Through his first five fights in the middleweight division, including his first two world title defenses, Jermall Charlo had not faced top opposition so how would he fare when he finally did? As it turned out, very well indeed.
Charlo, using a powerful jab, a variety of power punches and a good chin, outfought Sergiy Derevyanchenko to win a unanimous decision and retain his WBC 160-pound belt for the third time on Saturday night.
It was the main event of the first half of a Showtime PPV doubleheader he was sharing with twin brother Jermell Charlo at the Mohegan Sun resort in Uncasville, Connecticut.
Charlo, who won the first five rounds on all three judges’ scorecards, won via scores of 118-110, 117-111 and 116-112 to score perhaps the most significant win of his career, although he also defeated Julian “J Rock” Williams and Austin Trout during his junior middleweight title reign.
The Ring, which rated Charlo No. 3 and Derevyanchenko No. 4 at middleweight going into the matchup, also scored the fight 117-111 for Charlo.
Charlo (31-0, 22 KOs), 30, of Houston, was facing the battle-tested Derevyanchenko, who was seeking to claim a world title in his third attempt.
Although the challenger fought well in spots, Charlo’s overall activity and accuracy was too much for Derevyanchenko to overcome.
“I made my team proud and I did what I was supposed to do,” Charlo said.
“I executed the game plan. (Trainer) Ronnie Shields told me that I passed the test, tonight.
“I’m happy to go back to the drawing board now and figure out what’s next.”
Shields heaped praise on Charlo for his performance.
“I give his performance an A,” Shields said.
“Everyone was talking about how this is a tough fight, but every fight is tough.
“Jermall has one of the best jabs in the business. It’s a hard jab and he hurt Sergiy with it. He backed him up with it.
“I’m so proud of him. He showed that the better the competition, the better he gets.”
The 6-foot Charlo, who held a four-inch height advantage to the squatter Derevyanchenko, got his jab going early and stayed steady with it throughout the fight.
He broke through in the third round when he rocked Derevyanchenko with a right hand near the temple followed by an uppercut moments before the round ended.
Derevyanchenko nearly went down but managed to stay upright.
In the fifth round, a sharp punch from Charlo opened a cut over Derevyanchenko’s right eyelid and it was clear the wound made him uncomfortable as he immediately began to paw at it.
By the end of the sixth round, Derevyanchenko also had swelling around his left eye as his face began to show major damage from the rough fight.
Derevyanchenko, who went to the hospital after the fight to get checked out as a precaution, had some moments in the middle rounds when he connected with a few clean shots but Charlo never seemed stunned or hurt by them and continued to fire back.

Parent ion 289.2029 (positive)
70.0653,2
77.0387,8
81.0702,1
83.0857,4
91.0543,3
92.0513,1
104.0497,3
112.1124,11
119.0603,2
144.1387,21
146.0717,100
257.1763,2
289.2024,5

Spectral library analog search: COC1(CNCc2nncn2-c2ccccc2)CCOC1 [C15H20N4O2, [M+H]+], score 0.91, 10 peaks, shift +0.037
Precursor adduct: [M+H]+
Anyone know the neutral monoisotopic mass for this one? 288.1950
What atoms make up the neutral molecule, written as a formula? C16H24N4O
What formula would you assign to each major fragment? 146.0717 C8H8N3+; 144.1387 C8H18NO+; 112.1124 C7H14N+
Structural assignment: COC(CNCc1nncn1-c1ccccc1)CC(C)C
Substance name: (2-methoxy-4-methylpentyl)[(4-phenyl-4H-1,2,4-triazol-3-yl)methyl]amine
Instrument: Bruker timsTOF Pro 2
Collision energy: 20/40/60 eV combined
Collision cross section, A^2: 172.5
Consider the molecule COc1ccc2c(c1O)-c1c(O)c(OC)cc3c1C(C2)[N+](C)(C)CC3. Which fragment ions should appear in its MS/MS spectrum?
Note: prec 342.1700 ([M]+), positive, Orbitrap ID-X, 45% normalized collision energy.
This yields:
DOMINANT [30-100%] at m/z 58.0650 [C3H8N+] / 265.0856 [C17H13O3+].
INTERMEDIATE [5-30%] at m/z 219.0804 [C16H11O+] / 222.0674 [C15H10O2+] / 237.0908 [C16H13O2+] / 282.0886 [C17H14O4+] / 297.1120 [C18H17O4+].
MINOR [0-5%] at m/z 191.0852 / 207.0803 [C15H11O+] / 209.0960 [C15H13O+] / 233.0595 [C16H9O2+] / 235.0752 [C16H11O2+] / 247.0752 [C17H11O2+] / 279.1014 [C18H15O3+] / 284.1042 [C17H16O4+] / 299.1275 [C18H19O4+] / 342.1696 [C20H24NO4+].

During one fierce exchange in the eighth round, Charlo buckled Derevyanchenko with a right hand and he continued to strafe him with punches during the ninth round, during which Derevyanchenko pawed at both of his mangled eyes.
Charlo was firmly in control at that point even though Derevyanchenko never stopped trying, including in the frantic final minute of the fight when they traded toe to toe with Charlo winning the exchange when he landed a heavy uppercut.
“He was tough, but I knew he was going to be tough,” Charlo said.
“I knew he’d come to fight, I just didn’t know how and when he’d try to turn it up. I felt like I never really let him turn it up and that was the game plan.
“I studied well and I didn’t let the (coronavirus) pandemic affect my training.
“We stood toe-to-toe and we didn’t back down from anything.
“It was supposed to be one of the hardest fights of my career and we passed the test.
“He had a puncher’s chance and, of course, the fight could have changed at any moment.
“I listened to my corner and executed the game plan and got the win.”
According to CompuBox statistics, Charlo landed 219 of 627 punches (34.9 percent), including 85 of 299 jabs, while Derevyanchenko connected with 180 of 681 blows (26.4 percent), including just 17 of 174 jabs.
“I stayed poised, I stayed composed and I executed the game plan,” Charlo said.
“I was staying behind the jab. I got away from it a little, but Ronnie got me back. I wanted to knock him out, but dominating like I did was a big statement.”
The 34-year-old Derevyanchenko (13-3, 10 KOs), a standout amateur for Ukraine before settling in Brooklyn, New York, in 2014 to turn pro, dropped to 0-3 in his three shots at world titles over his last four fights.
He lost close decisions challenging for vacant belts against Daniel Jacobs in October 2018 and Gennadiy Golovkin in an action-packed slugfest in October 2019 that many thought Derevyanchenko won.
If there was any moral victory for Derevyanchenko, who outpointed Jack Culcay in a title eliminator between the losses to Jacobs and GGG, it was that Charlo could not knock him down when he had been dropped in the first round of both of his previous title bouts.
With a tough victory in hand and his title and perfect record maintained, Charlo said he was anxious to watch his brother, Jermell’s junior middleweight unification bout against Jeison Rosario, in the main event of the second half of the pay-per-view doubleheader.
But when it comes to what’s next for him, Charlo said he would let his team go to work on making a fight, which he hopes is a big one in a division that also boasts two of boxing’s biggest names in Canelo Alvarez and Golovkin as well as titleholder Demetrius Andrade and Chris Eubank Jr., who has called him out.
“The big fights are out there,” Charlo said.
“I’m steady, learning and growing and stepping up in competition.
“The whole world understands that I can fight in there with the best of them.
“He gave GGG a harder test than he gave me so I think the levels showed.
“I’m the best middleweight in the world.”
EDITED FROM: ringtv.com